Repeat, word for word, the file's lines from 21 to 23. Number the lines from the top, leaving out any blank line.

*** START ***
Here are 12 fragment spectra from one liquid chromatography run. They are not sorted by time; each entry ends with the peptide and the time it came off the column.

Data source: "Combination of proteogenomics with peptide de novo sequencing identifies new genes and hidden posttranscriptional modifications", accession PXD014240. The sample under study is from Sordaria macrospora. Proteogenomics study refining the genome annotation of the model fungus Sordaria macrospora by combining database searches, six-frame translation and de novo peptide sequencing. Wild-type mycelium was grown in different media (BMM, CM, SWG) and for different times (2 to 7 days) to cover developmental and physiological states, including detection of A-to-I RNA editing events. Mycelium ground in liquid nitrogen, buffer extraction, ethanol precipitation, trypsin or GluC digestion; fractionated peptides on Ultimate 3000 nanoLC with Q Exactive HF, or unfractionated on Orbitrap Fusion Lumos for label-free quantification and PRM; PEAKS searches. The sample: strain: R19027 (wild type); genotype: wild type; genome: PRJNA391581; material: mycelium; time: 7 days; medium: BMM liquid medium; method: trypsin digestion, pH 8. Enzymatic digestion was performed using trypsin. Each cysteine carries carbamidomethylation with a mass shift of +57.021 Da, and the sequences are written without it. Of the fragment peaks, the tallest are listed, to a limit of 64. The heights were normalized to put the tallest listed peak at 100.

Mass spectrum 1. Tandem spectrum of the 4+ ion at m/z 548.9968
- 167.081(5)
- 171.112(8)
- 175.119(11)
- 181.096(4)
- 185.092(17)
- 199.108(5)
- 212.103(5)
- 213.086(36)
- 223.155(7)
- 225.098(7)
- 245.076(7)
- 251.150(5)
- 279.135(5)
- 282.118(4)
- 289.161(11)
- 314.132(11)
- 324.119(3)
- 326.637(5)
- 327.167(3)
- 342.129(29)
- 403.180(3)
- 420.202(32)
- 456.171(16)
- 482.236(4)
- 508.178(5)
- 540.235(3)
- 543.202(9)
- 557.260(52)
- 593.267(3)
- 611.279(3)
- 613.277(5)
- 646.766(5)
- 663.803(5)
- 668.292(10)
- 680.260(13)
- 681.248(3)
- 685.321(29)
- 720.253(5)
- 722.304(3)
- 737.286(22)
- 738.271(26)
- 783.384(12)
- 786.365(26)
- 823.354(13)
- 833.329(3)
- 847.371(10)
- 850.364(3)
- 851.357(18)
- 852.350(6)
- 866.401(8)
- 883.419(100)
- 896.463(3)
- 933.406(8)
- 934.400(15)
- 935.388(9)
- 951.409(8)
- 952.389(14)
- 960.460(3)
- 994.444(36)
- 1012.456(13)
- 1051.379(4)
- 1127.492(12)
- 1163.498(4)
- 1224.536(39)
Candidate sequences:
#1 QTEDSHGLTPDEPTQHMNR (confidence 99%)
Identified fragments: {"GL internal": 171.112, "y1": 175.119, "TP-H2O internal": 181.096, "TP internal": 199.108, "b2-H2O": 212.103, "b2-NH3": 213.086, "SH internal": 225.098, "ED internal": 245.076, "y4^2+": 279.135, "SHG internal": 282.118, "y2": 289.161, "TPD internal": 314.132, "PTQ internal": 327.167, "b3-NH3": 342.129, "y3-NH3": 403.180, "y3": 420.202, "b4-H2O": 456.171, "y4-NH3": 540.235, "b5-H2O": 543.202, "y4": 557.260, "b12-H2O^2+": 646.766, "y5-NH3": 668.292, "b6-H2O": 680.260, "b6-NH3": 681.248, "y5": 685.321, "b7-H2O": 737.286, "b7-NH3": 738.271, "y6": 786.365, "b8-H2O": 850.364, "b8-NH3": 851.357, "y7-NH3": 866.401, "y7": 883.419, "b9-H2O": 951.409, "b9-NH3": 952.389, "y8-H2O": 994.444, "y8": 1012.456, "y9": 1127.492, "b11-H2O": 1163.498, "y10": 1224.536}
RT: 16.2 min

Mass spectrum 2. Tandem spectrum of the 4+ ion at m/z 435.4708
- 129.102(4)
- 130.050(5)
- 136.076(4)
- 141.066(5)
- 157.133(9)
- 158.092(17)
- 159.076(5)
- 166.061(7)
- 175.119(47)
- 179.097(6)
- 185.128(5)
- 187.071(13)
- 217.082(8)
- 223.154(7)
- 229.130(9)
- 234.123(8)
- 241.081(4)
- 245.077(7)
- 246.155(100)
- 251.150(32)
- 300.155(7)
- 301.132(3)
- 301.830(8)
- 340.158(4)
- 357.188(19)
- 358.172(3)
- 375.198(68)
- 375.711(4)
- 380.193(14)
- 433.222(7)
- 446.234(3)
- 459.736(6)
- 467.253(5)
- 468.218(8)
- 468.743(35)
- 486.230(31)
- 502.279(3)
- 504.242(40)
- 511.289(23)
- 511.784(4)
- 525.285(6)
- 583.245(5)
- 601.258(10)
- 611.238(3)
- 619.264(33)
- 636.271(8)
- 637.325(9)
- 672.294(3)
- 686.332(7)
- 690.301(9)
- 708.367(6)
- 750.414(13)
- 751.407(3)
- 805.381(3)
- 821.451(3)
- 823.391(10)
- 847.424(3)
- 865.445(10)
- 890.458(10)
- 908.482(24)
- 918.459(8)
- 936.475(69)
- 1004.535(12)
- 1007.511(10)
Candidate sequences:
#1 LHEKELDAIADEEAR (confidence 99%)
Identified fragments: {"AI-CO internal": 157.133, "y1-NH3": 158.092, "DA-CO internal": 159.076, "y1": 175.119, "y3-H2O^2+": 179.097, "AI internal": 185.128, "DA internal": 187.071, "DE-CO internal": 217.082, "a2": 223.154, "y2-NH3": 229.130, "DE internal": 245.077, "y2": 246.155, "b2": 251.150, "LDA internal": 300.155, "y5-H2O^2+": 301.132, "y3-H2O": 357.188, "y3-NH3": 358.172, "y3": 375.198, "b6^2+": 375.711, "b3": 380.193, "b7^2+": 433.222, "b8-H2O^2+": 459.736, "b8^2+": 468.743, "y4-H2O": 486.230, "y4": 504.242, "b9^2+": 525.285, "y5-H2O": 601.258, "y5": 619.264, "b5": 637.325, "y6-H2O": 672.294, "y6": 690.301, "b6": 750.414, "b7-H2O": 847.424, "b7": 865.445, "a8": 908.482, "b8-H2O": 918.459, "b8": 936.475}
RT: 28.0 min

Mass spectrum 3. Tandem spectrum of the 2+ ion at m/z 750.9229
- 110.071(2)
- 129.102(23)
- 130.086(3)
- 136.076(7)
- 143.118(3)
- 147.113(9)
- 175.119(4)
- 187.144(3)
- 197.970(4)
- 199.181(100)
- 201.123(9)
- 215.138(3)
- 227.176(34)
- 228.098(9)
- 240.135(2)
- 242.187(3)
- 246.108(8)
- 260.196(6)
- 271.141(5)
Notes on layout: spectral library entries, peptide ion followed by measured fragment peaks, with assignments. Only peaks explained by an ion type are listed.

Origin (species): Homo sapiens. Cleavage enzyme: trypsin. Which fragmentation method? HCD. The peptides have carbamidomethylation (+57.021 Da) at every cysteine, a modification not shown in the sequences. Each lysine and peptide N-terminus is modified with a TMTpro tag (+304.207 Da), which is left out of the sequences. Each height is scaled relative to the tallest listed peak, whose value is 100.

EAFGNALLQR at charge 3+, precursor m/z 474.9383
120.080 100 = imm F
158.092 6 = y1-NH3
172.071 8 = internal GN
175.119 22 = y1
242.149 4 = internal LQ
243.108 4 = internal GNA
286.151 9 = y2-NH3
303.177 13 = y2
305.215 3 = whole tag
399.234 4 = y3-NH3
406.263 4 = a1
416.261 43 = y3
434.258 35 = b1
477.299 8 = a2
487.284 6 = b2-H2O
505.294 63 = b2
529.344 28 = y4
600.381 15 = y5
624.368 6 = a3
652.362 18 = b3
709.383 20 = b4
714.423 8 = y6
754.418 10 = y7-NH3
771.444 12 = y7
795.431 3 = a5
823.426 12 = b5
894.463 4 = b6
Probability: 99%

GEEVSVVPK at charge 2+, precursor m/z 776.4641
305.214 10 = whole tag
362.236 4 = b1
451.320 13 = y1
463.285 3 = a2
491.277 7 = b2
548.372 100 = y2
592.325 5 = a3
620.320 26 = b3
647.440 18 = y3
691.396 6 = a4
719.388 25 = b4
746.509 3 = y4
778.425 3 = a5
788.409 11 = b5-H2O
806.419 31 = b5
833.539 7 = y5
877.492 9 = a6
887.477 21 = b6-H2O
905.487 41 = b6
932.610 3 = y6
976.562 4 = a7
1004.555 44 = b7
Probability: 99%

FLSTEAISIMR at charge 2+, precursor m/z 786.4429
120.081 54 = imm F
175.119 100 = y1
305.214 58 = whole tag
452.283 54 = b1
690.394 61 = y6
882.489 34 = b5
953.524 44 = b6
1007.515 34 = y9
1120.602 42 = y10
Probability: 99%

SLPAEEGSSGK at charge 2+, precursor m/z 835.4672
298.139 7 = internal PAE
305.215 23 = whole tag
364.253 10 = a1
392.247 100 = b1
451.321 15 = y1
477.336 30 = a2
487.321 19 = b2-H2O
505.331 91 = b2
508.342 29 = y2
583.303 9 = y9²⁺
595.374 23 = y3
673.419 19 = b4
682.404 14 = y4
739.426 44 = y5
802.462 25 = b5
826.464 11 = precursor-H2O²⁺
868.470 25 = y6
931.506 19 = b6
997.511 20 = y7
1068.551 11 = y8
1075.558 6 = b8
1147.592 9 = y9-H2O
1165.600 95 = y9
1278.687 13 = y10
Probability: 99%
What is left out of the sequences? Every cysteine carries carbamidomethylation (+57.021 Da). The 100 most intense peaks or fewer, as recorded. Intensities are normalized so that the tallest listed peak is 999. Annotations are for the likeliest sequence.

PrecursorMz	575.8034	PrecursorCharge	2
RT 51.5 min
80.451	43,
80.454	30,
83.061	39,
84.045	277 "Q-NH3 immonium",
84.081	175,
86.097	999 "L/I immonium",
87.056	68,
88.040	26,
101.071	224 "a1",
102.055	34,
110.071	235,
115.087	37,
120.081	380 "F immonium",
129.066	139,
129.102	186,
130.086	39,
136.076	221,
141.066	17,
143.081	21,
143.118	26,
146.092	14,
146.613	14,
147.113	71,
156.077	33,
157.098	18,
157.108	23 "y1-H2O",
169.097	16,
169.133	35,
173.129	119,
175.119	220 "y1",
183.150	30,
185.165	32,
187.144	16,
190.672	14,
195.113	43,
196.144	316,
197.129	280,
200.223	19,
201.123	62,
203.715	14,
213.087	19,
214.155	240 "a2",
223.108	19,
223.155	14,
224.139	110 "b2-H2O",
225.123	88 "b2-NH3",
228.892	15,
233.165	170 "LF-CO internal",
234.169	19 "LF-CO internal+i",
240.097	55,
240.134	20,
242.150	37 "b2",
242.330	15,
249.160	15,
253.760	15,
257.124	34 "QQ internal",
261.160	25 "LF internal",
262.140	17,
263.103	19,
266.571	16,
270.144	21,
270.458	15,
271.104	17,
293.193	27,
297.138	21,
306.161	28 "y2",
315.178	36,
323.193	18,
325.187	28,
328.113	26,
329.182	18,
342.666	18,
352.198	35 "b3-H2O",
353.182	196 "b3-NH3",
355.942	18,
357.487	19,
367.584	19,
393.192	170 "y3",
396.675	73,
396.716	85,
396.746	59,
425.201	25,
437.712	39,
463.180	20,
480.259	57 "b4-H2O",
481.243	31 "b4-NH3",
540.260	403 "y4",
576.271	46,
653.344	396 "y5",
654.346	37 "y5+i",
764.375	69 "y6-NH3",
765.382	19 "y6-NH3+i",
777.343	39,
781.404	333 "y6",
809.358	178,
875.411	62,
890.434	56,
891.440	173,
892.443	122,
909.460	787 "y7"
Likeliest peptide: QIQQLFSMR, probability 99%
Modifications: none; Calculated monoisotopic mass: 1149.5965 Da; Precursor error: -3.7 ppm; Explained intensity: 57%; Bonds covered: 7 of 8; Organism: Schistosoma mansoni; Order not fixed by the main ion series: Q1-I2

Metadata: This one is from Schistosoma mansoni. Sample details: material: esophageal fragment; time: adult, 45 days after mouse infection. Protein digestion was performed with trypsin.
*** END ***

- 326.637(5)
- 327.167(3)
- 342.129(29)